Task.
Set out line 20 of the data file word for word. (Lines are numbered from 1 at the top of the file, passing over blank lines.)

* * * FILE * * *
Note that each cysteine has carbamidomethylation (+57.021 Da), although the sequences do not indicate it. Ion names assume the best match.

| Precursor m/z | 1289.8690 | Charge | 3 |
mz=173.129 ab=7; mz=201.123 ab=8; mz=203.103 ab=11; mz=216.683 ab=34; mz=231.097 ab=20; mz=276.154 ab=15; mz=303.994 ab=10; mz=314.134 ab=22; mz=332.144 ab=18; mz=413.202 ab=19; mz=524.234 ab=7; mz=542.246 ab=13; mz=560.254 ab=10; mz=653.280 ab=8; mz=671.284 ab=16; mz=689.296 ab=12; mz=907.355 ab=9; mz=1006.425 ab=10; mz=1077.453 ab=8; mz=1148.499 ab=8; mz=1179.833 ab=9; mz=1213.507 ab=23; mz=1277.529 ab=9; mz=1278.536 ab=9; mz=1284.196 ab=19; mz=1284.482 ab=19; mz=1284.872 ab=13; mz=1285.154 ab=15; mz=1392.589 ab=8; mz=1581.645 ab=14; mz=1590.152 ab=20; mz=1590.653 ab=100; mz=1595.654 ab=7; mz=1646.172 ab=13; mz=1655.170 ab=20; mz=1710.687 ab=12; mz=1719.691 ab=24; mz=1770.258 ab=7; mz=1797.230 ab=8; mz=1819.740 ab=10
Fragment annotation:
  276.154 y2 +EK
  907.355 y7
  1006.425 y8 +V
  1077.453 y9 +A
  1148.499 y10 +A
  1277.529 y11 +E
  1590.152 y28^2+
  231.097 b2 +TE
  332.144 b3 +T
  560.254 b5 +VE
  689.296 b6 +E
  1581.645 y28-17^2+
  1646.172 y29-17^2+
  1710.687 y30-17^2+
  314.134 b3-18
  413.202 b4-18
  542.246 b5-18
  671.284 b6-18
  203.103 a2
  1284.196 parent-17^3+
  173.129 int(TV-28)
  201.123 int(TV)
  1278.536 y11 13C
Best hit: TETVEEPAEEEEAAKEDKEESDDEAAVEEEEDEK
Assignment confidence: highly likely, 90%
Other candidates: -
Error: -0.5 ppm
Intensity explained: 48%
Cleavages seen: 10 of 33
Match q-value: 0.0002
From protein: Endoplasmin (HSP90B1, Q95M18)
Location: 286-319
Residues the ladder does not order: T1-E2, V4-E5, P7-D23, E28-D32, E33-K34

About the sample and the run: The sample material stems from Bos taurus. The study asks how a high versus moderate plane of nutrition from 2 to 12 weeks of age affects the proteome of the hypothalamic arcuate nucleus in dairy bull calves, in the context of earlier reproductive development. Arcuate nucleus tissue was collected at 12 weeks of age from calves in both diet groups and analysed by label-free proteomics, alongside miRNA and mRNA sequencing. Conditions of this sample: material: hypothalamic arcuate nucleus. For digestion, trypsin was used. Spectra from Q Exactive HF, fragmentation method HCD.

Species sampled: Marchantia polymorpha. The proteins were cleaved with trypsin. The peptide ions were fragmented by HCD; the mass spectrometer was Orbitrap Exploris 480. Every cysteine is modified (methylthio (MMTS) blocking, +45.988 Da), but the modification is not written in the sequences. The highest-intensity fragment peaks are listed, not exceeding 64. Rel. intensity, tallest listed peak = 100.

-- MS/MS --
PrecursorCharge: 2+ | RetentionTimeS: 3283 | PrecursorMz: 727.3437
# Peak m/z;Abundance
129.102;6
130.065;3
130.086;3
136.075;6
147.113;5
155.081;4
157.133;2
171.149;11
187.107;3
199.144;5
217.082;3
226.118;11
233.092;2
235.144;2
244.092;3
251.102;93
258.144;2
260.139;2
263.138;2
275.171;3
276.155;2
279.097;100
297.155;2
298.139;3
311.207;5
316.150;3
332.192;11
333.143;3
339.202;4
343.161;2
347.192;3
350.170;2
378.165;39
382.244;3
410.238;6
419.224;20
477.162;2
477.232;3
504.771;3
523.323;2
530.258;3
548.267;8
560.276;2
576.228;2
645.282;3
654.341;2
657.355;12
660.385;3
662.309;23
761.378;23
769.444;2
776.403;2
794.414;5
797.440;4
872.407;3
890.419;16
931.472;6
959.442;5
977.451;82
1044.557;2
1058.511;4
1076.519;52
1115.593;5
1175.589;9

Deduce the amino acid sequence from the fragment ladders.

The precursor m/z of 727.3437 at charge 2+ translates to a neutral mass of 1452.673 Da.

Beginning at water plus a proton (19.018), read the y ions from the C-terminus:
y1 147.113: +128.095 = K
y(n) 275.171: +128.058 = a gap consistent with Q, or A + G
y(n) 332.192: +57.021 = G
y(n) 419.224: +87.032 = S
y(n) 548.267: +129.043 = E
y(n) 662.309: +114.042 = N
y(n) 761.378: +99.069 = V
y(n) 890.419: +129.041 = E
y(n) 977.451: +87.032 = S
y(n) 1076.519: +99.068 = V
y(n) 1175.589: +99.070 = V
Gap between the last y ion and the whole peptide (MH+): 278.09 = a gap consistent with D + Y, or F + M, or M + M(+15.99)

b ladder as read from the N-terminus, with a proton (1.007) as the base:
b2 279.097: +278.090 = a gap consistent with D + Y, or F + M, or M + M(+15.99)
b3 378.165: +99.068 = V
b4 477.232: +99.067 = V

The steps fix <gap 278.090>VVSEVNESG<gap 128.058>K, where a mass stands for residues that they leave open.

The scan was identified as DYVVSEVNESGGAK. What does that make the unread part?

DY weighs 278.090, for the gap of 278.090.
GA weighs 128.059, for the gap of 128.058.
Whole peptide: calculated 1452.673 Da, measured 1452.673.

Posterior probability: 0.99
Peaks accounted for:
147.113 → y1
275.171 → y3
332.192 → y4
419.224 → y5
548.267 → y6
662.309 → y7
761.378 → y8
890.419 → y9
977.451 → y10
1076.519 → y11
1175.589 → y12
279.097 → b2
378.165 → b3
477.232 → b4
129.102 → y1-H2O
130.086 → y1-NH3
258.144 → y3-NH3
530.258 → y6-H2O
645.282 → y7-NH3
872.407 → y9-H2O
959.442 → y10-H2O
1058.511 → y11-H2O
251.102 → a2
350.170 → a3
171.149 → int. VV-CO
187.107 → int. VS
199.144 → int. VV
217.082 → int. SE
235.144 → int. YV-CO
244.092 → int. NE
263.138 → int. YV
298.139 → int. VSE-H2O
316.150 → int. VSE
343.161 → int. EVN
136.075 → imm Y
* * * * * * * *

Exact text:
  413.202 b4-18